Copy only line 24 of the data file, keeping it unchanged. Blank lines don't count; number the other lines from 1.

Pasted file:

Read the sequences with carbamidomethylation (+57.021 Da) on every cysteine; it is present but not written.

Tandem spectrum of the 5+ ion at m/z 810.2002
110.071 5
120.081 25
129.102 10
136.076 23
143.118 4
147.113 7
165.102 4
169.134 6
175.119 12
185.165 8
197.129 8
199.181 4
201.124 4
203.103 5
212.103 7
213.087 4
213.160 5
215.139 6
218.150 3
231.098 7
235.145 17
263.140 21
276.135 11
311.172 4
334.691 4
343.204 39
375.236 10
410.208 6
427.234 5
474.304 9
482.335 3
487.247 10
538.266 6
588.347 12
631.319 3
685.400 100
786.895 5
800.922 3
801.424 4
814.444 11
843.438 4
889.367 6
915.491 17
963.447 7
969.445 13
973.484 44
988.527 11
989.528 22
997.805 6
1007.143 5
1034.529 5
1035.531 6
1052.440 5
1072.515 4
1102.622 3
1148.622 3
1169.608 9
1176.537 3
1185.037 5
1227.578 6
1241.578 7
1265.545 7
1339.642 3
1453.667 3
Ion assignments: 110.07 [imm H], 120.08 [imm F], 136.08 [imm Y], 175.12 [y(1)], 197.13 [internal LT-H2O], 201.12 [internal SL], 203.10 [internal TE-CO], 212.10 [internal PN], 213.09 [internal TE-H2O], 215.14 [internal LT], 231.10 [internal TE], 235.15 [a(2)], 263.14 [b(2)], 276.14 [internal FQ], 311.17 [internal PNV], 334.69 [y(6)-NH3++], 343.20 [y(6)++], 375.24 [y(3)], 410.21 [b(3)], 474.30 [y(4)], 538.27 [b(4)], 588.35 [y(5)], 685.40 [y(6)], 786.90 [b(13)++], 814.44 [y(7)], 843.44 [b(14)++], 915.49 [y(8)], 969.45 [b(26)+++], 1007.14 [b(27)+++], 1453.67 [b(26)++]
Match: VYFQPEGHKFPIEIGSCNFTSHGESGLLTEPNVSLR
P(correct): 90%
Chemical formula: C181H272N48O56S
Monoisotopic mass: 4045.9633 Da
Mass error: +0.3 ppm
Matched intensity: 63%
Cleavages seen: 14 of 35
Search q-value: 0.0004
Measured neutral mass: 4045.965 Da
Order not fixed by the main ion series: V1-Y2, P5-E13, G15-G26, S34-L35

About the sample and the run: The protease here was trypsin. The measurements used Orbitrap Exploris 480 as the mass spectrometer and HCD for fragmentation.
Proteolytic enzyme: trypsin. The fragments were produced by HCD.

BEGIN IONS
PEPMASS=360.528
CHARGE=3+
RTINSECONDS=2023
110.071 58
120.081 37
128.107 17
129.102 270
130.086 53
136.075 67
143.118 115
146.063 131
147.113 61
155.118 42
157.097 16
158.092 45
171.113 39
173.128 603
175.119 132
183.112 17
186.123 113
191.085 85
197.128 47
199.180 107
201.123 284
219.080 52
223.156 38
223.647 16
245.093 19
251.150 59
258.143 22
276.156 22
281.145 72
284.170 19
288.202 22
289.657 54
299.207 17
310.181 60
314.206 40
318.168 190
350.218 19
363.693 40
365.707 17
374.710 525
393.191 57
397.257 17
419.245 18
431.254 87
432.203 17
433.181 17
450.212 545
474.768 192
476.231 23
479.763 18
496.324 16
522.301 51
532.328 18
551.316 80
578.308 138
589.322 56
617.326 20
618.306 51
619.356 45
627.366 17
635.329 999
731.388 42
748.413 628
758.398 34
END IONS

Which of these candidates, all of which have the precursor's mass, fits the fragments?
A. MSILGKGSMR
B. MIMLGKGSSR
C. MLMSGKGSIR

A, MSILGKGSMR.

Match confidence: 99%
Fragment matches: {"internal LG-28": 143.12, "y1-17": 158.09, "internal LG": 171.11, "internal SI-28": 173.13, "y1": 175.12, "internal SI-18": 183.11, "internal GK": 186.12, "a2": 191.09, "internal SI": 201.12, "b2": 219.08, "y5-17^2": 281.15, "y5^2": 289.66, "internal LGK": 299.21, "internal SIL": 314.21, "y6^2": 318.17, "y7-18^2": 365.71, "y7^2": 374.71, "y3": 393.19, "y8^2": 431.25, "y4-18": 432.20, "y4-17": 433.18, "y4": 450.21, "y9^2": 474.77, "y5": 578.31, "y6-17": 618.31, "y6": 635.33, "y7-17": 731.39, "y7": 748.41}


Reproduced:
263.140 21